The wedding was delayed twice because of rockets.
By mid-1996, the Taliban were on Kabul’s doorstep, with their promise of burqas for women and beards for men. As international sanctions crippled Afghanistan, one-eyed Taliban Mullah Mohammad Omar got closer to Al-Qaida, until eventually the terrorist group became the Taliban’s only source of income.
Then came the seismic shock of 9/11.
Many Afghans mourned the American deaths so far away. Few even knew who Osama bin Laden was. But the country was now squarely a target in the eyes of the United States. Amir Shah, AP’s longtime correspondent, summed up what most Afghans were thinking at the time: “America will set Afghanistan on fire.”
And it did.
I was the only Western journalist to see the last weeks of Taliban rule. The U.S.-led coalition assault began on Oct. 7, 2001. The powerful B-52 bombers of the U.S. pounded the hills and even landed in the city.
On Nov. 12 that year, a 2,000-pound bomb landed on a house near the AP office. It threw me across the room and blew out window and door frames. Glass shattered and sprayed everywhere.
By sunrise the next day, the Taliban were gone from Kabul.
Afghanistan’s next set of rulers marched into the city: The mujahedeen were back.
The U.S. and U.N. returned them to power even though some among them had brought bin Laden from Sudan to Afghanistan in 1996, promising him a safe haven. The hope of Afghans went through the roof, because they believed the powerful U.S. would help them keep the mujahedeen in check.
Yet worrying signs began to emerge. The revenge killings began, and the U.S.-led coalition sometimes participated without knowing the details. The mujahedeen would falsely identify enemies – even those who had worked with the U.S. before – as belonging to al-Qaida or to the Taliban.
In the meantime, corruption seemed to reach epic proportions, with suitcases of money, often from the CIA, handed off to Washington’s Afghan allies. Yet schools were built, roads were reconstructed and a new generation of Afghans, at least in the cities, grew up with freedoms their parents had not known and in many cases looked on with suspicion.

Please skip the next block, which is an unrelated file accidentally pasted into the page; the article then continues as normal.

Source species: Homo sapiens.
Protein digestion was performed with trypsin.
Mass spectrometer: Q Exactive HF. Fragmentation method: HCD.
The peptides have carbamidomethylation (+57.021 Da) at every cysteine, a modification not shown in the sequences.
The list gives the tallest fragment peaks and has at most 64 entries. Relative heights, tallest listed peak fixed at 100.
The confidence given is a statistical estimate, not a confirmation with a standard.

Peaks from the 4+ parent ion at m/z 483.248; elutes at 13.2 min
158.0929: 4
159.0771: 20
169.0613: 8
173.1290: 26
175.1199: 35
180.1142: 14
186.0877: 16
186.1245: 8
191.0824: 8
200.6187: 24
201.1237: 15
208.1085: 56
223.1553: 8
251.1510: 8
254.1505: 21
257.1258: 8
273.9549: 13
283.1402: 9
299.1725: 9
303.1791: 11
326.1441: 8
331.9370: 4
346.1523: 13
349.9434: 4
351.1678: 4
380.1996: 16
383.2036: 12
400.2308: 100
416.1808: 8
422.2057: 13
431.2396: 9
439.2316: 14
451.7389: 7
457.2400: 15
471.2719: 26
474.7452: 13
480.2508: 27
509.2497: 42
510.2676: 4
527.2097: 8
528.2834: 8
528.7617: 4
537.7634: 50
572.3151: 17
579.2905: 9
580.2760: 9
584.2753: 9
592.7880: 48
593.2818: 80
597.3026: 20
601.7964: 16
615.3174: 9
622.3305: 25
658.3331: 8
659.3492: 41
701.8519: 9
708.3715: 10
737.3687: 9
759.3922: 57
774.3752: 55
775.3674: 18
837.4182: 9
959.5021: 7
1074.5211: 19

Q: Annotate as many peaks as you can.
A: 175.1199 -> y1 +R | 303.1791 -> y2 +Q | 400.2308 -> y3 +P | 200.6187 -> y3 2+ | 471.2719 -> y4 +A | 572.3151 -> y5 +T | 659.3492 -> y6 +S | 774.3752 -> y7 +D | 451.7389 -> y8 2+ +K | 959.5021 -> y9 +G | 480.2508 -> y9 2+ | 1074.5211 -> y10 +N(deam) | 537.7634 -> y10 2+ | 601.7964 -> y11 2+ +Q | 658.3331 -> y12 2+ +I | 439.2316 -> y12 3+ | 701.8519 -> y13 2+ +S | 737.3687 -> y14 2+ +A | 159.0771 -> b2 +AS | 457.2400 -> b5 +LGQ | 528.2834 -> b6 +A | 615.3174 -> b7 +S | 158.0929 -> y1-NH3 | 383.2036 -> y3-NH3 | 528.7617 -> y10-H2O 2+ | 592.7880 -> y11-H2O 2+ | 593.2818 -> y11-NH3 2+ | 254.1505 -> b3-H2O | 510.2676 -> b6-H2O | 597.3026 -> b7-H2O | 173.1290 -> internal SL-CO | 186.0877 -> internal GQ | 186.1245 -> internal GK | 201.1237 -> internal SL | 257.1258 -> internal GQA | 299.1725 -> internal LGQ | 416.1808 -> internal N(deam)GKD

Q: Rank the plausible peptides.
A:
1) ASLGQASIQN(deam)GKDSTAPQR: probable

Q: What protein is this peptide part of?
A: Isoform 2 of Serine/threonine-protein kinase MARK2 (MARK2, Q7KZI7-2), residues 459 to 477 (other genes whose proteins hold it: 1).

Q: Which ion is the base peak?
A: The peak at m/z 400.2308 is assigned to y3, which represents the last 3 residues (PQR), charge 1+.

Then came the shooting in 2014 that would change my life.
It was two years before I was able to return to work and to Afghanistan.
By that point, the disappointment and disenchantment with America’s longest war had already set in. Despite the U.S. spending over $148 billion on development alone over 20 years, the percentage of Afghans barely surviving at the poverty level was increasing yearly.
In 2020, the U.S. and the Taliban signed a deal for troops to withdraw within 18 months.
It was the sudden and secret departure of President Ashraf Ghani that finally brought the Taliban back into the city on Aug. 15, 2021. The Taliban’s rapid march toward Kabul fed a rush toward the airport. For many in the Afghan capital, the only hope left lay in getting out.
Now the future in Afghanistan is even more uncertain. Scores of people line up outside the banks to try to get their money out. Hospitals are short of medicine. Afghans are left to face the fact that the entire world came to their country in 2001 and spent billions, and still couldn’t bring them prosperity or even the beginnings of prosperity.
I leave Afghanistan with mixed feelings, sad to see how its hope has been destroyed but still deeply moved by its 38 million people.
Most certainly, though, I will be back.